4.1 Two Gatekeepers Team Up at the Blood-Brain Barrier
The discovery of BCRP in brain endothelial cells changed the long standing opinion that P-gp is the sole important transporter responsible for efflux of drugs at the BBB. However, BCRP expression at the BBB has not been unequivocally correlated to low brain penetration of all BCRP substrates. For example, Lee et al.
conducted in situ
brain perfusion studies using the BCRP substrates dehydroepiandrosterone sulfate and mitoxantrone and reported that brain penetration of the two compounds was not increased in Bcrp1(−/−)
(BCRP knockout) mice [82
]. Si milarly, Giri and coworkers showed that BCRP mediated efflux of the antiretroviral drugs abacavir and zidovudine in vitro
]. However, despite the absence of BCRP, brain uptake of these two compounds was not elevated in Bcrp1(−/−)
]. One conclusion drawn from these studies was that BCRP played a minor role in drug efflux at the BBB and another study showed that interaction of BCRP with substrates in vitro
rarely translates to visible effects at the BBB in vivo
In contrast, other studies demonstrated BCRP transport activity at the BBB. Cisternino and colleagues showed that BCRP limits prazosin and mitoxantrone, two prototypical BCRP substrates, from penetrating into the brain [86
]. Likewise, Enokizono et al.
and Breedveld et al.
reported that brain distribution of drugs increased significantly in Bcrp1(−/−)
]. Moreover, we recently reported that sorafenib transport into the brain was significantly increased in Bcrp1(−/−)
Taken together, conflicting results on BCRP-mediated drug efflux from the brain initiated a controversy on the role of this transporter at the BBB that lead to further studies. With the development of the P-gp/BCRP knockout mouse (Mdr1a/1b(−/−) Bcrp1(−/−)
]), researchers have been provided with the opportunity to study the combined impact of these two efflux transporters on the delivery of drugs across the BBB. de Vries et al.
showed that brain uptake of topotecan, a substrate for both P-gp and BCRP, was not increased in mice lacking BCRP (Bcrp1(−/−)
]. In P-gp knockout mice (Mdr1a/1b(−/−)
) topotecan brain levels increased slightly by 1.5-fold. In contrast, in mice lacking both P-gp and BCRP (Mdr1a/1b(−/−)Bcrp1(−/−)
), topotecan brain uptake was increased by more than 12-fold. Thus, absence of both P-gp and BCRP resulted in an effect that was significantly larger than the combined effects from the single transporter knockout mice. This finding was confirmed by Polli et al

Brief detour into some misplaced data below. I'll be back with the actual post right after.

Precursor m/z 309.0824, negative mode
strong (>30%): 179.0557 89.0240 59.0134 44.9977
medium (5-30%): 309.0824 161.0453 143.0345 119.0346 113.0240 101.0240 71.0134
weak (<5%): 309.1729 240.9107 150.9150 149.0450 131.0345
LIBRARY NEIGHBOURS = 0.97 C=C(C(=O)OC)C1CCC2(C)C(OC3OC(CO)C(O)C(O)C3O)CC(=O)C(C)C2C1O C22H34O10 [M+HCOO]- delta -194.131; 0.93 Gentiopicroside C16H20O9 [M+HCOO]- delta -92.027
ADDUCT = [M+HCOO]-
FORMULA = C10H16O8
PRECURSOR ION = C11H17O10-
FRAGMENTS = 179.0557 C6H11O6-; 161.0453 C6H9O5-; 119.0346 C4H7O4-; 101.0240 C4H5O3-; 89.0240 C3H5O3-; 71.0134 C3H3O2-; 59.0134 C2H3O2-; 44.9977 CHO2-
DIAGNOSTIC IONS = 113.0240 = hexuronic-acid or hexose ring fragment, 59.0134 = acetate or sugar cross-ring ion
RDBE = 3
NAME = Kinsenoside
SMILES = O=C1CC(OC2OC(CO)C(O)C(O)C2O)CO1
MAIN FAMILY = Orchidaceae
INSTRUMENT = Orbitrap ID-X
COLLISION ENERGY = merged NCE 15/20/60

. using lapatinib in P-gp/BCRP knockout mice [16
]. We have shown the same with dasatinib [14
], gefitinib [12
] and sorafenib [13
]. Even though these drugs are substrates for both P-gp and BCRP, absence of only one of the transporters did not significantly increase delivery of either drug to the brain, but the greatest enhancement in brain penetration was seen when both transporters were absent or inhibited at the BBB. Several studies now show that this is true for other dual P-gp and BCRP substrates as well (, [69
]). summarizes recent data by Kawamura et al
] that demonstrate this phenomenon. These findings suggest that inhibition of either P-gp or BCRP can be compensated by the respective other transporter, and that both transporters “cooperate” with each other in preventing chemotherapeutic drugs from entering the brain.
Brain Distribution of Dual P-gp and BCRP Substrates
Figure 1 Figure 1a. Transaxial PET images showing [11C] GF120918 in the brain of a (A) wild-type, (B) P-gp knockout, (C) Bcrp knockout and (D) P-gp/Bcrp knockout mouse. GF120918 is a substrate for and inhibits both P-gp and BCRP. The radioactivity level is low (more ...)
P-gp and BCRP cooperation implies that absence of either P-gp or BCRP alone does not result in an appreciable increase in brain penetration of dual substrates. In BCRP knockout mice (where P-gp is present), P-gp alone is sufficient to prevent drugs from penetrating into the brain. Likewise, in P-gp knockout mice (where BCRP is present) BCRP alone is sufficient to limit drug uptake into the brain. The greatest enhancement in brain penetration of dual substrates is always seen when both P-gp and BCRP are absent in the combined P-gp/BCRP knockout mice ( and 2).